At least eight different bills filed ahead of the 2015 legislative session propose rolling back refundable tax credits for solar power systems. Solar advocates say that would effectively shut down the industry in the state, while critics argue the credits are too costly.
"This system is creating roughly $95 a month in electricity for this customer," Craig Page said while looking over a recent install.
An electrical contractor by trade, Page now makes his living off solar. He co-founded Optimize Solar after the state created a tax credit in 2008 that reimburses homeowners for half the cost of a $25,000 solar panel system. A federal credit reimburses another 30%. Optimize has since installed around 250 systems in the Baton Rouge area.
"That's going to save a little over $10 million over the next 30 years for local Louisiana residents, and that's money that's going to be put back into the system, the Louisiana economy," he said. "A 2013 study showed for every dollar spent, the state gets $1.08 back in tax revenue."
It seems like a win-win: clean, renewable energy saving some 15,000 Louisiana households money, while creating jobs at the same time. But that's part of the problem. The solar credits are too popular, costing the state much more than originally anticipated.
In 2009, the first year of the program, Louisiana refunded $1.5 million in credits. That number was up to $24.3 million by 2012, then $61.1 million last year. Some of the money goes to companies that lease solar systems to homeowners, which some say has significantly fueled growth.
The solar industry noticed the trend and negotiated a compromise with legislators in 2013. A bill sponsored by Erich Ponti (R – Baton Rouge) closed loopholes in the credits and set up a complete phase-out by 2017, giving businesses time to adjust.
Now facing a budget crisis, Governor Jindal's proposed budget would make 12 different credits non-refundable, including solar. Some legislators want to accelerate the sunset date for the credits to July 1, 2015.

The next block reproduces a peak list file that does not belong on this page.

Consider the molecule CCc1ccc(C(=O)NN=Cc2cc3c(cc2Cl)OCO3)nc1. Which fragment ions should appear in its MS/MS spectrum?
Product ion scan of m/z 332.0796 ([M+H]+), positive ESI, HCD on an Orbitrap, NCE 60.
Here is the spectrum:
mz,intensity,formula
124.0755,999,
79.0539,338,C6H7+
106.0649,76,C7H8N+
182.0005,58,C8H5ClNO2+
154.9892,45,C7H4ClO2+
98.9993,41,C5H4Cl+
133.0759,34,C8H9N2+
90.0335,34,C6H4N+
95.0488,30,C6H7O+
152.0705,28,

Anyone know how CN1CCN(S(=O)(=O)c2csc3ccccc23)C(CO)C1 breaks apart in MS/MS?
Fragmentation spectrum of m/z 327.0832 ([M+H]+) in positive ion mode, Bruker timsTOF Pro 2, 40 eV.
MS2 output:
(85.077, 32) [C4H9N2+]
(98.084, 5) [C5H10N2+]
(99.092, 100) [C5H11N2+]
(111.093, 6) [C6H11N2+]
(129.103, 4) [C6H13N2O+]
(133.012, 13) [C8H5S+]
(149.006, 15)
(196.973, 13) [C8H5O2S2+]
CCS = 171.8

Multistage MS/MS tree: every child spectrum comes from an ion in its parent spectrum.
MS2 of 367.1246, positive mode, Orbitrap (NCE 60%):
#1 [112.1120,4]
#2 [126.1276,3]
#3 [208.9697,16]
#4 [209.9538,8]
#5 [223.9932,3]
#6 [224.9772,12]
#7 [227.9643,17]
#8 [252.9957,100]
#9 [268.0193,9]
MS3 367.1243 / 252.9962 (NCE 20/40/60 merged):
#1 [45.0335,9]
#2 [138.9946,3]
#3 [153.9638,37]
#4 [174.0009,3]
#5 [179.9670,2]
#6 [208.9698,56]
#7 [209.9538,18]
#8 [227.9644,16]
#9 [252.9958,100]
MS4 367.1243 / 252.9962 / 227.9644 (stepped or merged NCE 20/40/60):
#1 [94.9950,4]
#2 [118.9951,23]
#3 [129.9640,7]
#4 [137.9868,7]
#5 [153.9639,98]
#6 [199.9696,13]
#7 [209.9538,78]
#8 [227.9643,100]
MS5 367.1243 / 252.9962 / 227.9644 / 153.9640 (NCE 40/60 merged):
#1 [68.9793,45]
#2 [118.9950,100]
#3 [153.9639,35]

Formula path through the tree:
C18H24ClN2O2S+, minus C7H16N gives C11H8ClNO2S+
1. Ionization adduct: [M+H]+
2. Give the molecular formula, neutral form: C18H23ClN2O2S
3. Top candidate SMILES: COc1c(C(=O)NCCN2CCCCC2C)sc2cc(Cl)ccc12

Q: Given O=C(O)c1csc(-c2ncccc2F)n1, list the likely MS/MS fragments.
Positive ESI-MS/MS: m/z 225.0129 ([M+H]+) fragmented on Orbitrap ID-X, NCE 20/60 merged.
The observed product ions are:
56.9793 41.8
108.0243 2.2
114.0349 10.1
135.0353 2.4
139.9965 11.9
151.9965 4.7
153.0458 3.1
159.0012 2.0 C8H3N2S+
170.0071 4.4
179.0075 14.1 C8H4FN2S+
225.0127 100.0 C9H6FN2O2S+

Rep. Ted James (D – Baton Rouge) sponsors one such bill, arguing that this session should be about priorities.
"We've asked everyone else, from our college students to our teachers to those in the healthcare profession to give a little, and it's time for us to reign in some of our corporate giveaways," he said. "A lot of my bills this year are geared toward reigning in."
Page said an earlier sunset on the credits would put him out of business.
"It goes form a long-term plan or a couple-year plan to a couple-month plan. You make different decisions," Page said.
The Gulf States Renewable Energy Industries Association estimates 1,200 jobs would be lost at a time when the industry is expanding. James said that's fewer than what should have been created.
"Louisiana ranks sixth lowest in terms of solar job creation, so to me that shows that we're not truly getting our bang for our buck with that credit," he said.
James also pointed out the problems with those companies that lease systems and pocket the credits.
"What we're finding is that some of their bills have been inflated. There's been large amounts of fraud and abuse," he added.
Page does not lease his systems, and hopes he won't suffer for the actions of others.
"The tax credit is doing what it was designed to do," he said. "We just hope that they'll work with us and not throw the baby out with the bath water."
Session begins on Monday, April 13.